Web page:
SEMA-model legislation to create a vehicle registration and titling classification for street rods and custom vehicles and provide for special license plates for these vehicles has been reintroduced in the Ohio State Legislature. The bill defines a street rod as an altered vehicle manufactured before 1949 and a custom as an altered vehicle at least 25 years old and manufactured after 1948. The bill allows a kit car or replica vehicle to be assigned a certificate of title bearing the same model-year designation that the body of the vehicle was constructed to resemble.
The Oregon House of Representatives approved an alternative to legislation that originally sought to prohibit the sale and distribution of aftermarket motor vehicle parts if alternatives are available that “decrease greenhouse gas emissions from motor vehicles.” Under the alternative, negotiated between SEMA and the Oregon Department of Environmental Quality, the bill would only give the department authority to adopt the present California certification process for aftermarket emissions-related parts, allowing parts manufacturers to meet one uniform standard rather than a patchwork of multiple state standards. The amended legislation will also incorporate a California law that requires state regulators to develop a tire fuel-efficiency program for passenger-car and light-truck replacement tires. As in California, Oregon will include a SEMA-drafted provision to exempt limited-production tires (15,000 or less annually), deep-tread snow tires, limited-use spares, motorcycle tires and tires manufactured for use on off-road vehicles. The bill is now being considered by the Oregon Senate.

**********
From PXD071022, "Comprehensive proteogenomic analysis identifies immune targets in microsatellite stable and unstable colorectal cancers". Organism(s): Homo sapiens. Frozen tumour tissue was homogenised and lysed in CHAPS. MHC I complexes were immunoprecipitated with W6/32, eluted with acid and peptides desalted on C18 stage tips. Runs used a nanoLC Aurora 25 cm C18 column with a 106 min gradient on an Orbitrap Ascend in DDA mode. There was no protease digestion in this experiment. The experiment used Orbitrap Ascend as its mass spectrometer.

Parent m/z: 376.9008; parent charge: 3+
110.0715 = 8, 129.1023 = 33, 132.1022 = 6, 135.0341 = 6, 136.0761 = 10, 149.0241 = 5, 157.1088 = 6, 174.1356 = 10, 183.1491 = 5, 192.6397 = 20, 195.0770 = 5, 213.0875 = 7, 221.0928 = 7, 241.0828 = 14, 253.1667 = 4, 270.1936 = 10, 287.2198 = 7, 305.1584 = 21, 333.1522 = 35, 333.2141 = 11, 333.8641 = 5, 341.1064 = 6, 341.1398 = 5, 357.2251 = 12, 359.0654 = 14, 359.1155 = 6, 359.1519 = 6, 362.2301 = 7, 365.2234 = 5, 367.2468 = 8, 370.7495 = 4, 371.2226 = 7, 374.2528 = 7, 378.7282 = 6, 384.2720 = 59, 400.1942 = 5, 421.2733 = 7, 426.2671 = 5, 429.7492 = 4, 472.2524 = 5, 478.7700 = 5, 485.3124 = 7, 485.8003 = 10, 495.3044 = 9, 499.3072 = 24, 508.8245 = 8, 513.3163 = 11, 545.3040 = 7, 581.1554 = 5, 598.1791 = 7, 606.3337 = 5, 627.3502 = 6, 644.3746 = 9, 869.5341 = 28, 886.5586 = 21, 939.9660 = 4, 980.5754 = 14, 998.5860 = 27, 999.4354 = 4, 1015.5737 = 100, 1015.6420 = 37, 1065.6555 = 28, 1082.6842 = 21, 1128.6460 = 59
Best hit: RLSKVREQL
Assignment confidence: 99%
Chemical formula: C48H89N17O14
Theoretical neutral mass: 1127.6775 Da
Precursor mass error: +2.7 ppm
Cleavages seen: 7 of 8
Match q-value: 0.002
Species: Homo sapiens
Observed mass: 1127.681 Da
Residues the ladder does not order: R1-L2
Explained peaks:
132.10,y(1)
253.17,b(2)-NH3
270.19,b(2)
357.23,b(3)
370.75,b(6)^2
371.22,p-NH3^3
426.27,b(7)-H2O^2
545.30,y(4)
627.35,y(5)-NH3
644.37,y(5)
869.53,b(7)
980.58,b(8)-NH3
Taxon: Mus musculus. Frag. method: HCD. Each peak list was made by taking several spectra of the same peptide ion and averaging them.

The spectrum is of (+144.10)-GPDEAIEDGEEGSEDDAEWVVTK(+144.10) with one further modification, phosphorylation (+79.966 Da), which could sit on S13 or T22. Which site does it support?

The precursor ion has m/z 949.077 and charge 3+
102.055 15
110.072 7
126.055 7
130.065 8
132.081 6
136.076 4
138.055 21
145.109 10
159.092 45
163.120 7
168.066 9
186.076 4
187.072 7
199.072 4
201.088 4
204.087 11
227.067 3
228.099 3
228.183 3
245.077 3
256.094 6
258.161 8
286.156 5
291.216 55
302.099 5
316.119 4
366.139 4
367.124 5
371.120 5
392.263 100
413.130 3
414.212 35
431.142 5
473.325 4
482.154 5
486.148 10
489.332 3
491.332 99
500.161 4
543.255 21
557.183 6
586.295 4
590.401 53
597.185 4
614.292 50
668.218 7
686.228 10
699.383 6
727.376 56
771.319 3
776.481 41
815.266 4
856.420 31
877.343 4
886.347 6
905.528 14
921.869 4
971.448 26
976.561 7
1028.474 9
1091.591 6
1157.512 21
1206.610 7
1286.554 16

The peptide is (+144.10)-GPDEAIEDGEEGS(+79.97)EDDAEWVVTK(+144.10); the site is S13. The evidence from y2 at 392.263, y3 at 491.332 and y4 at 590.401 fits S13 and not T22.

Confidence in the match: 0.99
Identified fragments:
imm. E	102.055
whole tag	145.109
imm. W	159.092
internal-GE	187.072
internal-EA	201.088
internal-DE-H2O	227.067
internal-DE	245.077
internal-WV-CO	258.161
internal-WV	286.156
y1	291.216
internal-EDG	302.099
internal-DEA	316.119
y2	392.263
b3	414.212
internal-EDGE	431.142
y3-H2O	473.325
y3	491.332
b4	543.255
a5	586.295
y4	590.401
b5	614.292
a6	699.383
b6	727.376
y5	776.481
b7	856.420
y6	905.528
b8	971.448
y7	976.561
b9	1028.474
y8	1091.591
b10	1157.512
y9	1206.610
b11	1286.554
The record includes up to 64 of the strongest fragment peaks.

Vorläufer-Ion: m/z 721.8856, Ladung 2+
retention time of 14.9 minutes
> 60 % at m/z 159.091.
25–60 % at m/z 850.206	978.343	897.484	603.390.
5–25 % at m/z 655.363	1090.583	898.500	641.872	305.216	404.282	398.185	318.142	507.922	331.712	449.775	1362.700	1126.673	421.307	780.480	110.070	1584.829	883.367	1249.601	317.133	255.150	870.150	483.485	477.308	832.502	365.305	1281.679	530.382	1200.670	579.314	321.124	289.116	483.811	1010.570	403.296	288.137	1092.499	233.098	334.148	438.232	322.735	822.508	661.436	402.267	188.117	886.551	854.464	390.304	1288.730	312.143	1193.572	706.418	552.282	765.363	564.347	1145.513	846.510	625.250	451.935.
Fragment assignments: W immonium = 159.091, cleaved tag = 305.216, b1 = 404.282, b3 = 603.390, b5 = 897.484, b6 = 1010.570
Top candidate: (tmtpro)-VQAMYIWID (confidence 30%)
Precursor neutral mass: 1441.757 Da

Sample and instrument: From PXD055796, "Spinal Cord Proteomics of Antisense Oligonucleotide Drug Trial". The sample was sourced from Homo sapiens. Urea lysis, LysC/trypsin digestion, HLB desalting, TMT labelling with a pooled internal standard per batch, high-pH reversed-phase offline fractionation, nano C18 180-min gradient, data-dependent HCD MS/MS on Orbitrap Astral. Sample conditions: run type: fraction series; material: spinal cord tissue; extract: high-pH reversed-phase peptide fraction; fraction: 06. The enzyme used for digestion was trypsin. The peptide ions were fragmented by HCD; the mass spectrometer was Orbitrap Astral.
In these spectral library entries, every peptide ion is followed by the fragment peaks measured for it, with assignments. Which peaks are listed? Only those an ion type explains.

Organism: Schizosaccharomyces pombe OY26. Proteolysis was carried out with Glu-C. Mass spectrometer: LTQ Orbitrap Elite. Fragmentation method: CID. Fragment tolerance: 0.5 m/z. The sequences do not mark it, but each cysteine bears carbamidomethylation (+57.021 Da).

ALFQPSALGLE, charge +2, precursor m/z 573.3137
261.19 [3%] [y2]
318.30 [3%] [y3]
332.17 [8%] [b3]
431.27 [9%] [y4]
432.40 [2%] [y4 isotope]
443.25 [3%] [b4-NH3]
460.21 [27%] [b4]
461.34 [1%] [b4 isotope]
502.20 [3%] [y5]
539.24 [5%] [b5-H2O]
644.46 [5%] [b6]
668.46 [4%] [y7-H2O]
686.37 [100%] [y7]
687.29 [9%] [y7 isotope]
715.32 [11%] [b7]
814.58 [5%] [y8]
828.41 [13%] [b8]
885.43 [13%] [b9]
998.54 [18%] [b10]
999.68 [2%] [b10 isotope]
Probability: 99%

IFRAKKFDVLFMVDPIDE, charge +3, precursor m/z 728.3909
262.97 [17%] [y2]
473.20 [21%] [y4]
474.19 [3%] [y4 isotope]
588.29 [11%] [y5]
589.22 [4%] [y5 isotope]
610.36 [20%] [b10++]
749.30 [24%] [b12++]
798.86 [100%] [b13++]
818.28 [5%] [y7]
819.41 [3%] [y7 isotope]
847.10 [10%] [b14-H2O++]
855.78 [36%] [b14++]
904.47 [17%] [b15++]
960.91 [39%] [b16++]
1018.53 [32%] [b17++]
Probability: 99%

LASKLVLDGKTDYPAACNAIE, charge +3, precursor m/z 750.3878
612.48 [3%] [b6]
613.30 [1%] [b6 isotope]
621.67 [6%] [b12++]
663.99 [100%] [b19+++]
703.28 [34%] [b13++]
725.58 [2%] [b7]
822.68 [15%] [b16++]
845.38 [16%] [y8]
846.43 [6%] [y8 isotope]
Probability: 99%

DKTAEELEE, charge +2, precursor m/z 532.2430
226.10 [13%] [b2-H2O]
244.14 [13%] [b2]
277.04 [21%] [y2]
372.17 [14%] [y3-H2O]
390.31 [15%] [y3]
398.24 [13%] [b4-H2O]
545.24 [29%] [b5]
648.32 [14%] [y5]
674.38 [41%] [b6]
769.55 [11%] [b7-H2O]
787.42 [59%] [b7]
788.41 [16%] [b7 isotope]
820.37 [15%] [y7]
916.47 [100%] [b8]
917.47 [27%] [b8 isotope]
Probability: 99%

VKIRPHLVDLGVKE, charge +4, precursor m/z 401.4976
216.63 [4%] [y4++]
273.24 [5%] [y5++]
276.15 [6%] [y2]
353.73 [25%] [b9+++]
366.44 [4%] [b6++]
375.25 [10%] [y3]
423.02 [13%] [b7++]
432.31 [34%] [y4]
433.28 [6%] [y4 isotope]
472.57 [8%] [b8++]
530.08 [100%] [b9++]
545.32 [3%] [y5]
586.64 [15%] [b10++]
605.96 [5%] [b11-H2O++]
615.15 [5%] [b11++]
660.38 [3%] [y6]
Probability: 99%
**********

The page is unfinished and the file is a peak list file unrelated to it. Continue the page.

SEMA-model legislation to create a vehicle registration classification for street rods, custom vehicles and replicas and provide for special license plates for these vehicles did not receive a vote by the Texas House of Representatives before the legislature’s crossover deadline. The crossover deadline requires legislation to be approved by a certain date by at least one of the legislative chambers, House or Senate. Bills must be approved by both the House and Senate in order to be sent to the governor and enacted into law.
SEMA convinced lawmakers to include a provision that excludes vehicles of model-year 1983 and earlier from the scope of the scrappage program.